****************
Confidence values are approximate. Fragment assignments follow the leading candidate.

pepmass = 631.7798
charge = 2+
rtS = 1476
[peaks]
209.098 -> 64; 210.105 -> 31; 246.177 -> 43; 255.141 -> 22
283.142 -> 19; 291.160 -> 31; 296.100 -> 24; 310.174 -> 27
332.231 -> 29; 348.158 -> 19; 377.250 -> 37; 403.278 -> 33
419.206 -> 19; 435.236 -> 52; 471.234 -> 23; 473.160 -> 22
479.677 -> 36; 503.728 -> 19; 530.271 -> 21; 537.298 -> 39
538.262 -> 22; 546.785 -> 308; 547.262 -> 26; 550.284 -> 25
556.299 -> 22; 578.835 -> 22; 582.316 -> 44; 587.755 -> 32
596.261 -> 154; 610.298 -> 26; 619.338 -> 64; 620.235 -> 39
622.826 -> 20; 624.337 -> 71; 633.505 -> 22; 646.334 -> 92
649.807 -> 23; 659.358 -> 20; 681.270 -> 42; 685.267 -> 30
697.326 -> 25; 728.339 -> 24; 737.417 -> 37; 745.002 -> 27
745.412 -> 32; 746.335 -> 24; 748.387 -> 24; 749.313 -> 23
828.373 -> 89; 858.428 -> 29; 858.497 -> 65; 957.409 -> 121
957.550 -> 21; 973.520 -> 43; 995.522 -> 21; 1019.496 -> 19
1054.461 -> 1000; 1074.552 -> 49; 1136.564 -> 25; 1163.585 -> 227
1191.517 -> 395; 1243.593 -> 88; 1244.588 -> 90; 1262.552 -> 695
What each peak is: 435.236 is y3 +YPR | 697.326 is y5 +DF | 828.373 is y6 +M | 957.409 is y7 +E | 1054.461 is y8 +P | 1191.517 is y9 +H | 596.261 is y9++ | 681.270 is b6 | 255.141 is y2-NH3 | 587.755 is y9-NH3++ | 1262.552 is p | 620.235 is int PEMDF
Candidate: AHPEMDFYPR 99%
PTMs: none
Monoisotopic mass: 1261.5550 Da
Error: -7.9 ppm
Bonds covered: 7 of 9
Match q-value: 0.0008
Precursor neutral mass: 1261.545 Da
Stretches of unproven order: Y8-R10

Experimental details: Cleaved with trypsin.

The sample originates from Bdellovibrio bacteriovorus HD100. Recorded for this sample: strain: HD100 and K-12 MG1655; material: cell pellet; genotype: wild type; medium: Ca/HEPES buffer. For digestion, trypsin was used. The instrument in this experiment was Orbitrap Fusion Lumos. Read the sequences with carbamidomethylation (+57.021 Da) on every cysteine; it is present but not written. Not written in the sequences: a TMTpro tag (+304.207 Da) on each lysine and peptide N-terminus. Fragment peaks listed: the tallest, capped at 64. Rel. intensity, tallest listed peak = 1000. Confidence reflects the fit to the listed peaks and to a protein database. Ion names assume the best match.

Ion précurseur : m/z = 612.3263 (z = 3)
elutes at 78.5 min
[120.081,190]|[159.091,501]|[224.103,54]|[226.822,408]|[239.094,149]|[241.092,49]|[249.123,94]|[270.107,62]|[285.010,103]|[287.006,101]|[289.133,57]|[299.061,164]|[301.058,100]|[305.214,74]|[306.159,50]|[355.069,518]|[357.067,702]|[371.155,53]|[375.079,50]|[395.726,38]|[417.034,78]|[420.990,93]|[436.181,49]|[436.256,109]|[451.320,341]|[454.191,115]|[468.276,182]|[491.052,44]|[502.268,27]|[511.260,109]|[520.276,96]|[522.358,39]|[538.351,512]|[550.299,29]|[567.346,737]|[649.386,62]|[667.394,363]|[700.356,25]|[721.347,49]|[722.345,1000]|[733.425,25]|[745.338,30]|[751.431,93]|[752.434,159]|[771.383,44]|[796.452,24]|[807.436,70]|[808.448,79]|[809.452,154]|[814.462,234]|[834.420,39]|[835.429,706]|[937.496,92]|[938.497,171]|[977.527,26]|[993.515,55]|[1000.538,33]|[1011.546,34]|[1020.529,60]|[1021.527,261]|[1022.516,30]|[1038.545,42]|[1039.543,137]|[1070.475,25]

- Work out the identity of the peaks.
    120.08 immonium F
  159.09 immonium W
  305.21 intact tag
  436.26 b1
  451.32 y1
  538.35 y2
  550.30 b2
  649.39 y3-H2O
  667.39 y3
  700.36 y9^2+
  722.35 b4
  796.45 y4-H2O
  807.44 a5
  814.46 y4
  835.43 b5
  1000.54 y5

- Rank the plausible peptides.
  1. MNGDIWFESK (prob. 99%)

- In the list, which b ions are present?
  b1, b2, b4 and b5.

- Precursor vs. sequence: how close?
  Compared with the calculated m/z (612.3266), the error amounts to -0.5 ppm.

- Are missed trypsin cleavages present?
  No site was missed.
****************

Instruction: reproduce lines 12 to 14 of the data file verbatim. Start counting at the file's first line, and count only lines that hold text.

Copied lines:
556.299 -> 22; 578.835 -> 22; 582.316 -> 44; 587.755 -> 32
596.261 -> 154; 610.298 -> 26; 619.338 -> 64; 620.235 -> 39
622.826 -> 20; 624.337 -> 71; 633.505 -> 22; 646.334 -> 92